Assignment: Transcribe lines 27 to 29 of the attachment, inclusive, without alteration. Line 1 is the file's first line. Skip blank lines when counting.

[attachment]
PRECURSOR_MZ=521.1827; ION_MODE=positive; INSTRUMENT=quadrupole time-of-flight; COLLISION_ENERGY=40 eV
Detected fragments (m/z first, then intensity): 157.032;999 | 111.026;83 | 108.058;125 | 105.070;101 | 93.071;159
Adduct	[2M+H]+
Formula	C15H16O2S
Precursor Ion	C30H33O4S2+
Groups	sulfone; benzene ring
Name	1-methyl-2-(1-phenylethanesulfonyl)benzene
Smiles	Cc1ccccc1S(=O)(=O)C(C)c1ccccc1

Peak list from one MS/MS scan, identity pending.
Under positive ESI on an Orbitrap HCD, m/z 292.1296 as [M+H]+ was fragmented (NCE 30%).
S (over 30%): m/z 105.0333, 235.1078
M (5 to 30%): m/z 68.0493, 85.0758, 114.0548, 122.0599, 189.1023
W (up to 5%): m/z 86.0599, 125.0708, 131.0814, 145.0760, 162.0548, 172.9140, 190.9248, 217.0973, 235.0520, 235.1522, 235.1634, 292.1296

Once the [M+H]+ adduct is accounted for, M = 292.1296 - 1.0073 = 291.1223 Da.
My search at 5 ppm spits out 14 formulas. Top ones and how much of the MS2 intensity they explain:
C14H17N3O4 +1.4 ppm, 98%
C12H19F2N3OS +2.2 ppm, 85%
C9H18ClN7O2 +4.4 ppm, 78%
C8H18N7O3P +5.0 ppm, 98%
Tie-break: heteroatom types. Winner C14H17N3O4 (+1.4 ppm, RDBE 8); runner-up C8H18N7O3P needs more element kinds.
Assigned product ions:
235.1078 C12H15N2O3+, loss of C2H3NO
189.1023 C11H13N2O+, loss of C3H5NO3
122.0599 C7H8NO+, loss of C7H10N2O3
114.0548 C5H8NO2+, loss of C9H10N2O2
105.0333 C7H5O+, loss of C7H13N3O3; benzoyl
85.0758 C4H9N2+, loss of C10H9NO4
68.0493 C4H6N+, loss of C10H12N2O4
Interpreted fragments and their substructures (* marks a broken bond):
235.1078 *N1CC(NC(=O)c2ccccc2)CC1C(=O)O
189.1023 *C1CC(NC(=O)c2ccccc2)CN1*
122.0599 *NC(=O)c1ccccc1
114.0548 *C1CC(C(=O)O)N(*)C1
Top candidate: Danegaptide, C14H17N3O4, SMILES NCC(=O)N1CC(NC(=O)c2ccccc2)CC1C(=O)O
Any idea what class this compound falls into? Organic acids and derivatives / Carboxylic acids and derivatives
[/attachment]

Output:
85.0758 C4H9N2+, loss of C10H9NO4
68.0493 C4H6N+, loss of C10H12N2O4
Interpreted fragments and their substructures (* marks a broken bond):